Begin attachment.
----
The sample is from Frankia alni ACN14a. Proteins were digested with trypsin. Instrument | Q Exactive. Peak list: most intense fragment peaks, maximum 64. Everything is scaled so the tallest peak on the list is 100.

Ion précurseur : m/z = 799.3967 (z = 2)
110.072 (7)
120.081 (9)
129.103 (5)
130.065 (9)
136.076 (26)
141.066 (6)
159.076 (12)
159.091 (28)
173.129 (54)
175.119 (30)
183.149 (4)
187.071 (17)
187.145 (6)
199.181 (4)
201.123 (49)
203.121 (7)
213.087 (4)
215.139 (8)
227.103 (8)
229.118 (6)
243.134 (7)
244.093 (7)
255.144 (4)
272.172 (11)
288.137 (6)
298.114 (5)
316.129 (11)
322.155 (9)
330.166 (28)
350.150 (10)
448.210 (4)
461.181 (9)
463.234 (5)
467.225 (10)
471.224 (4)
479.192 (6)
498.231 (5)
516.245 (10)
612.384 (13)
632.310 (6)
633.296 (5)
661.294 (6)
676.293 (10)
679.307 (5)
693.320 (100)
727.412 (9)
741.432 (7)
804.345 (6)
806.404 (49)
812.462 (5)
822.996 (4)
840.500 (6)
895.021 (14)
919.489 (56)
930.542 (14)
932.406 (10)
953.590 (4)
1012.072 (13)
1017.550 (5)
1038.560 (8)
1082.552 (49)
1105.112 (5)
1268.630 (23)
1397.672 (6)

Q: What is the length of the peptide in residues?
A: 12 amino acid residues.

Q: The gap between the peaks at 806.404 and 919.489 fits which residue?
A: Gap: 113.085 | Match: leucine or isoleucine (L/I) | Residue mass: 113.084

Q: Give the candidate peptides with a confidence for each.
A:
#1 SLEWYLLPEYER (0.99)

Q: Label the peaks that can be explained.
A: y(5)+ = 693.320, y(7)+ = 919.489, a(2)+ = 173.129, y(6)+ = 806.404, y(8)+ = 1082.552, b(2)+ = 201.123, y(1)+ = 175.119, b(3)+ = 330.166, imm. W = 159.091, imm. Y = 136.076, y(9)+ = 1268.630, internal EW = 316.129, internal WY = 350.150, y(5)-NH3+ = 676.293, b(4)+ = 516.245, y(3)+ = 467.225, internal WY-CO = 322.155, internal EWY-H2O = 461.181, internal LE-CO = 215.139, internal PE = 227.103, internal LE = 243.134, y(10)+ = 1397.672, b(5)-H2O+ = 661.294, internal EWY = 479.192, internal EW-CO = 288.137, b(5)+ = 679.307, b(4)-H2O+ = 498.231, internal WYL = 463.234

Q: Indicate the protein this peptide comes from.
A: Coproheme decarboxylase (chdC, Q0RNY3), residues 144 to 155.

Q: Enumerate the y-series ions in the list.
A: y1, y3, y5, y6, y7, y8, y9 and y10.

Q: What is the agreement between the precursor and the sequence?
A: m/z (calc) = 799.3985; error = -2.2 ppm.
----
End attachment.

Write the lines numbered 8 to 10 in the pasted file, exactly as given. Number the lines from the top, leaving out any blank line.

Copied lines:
141.066 (6)
159.076 (12)
159.091 (28)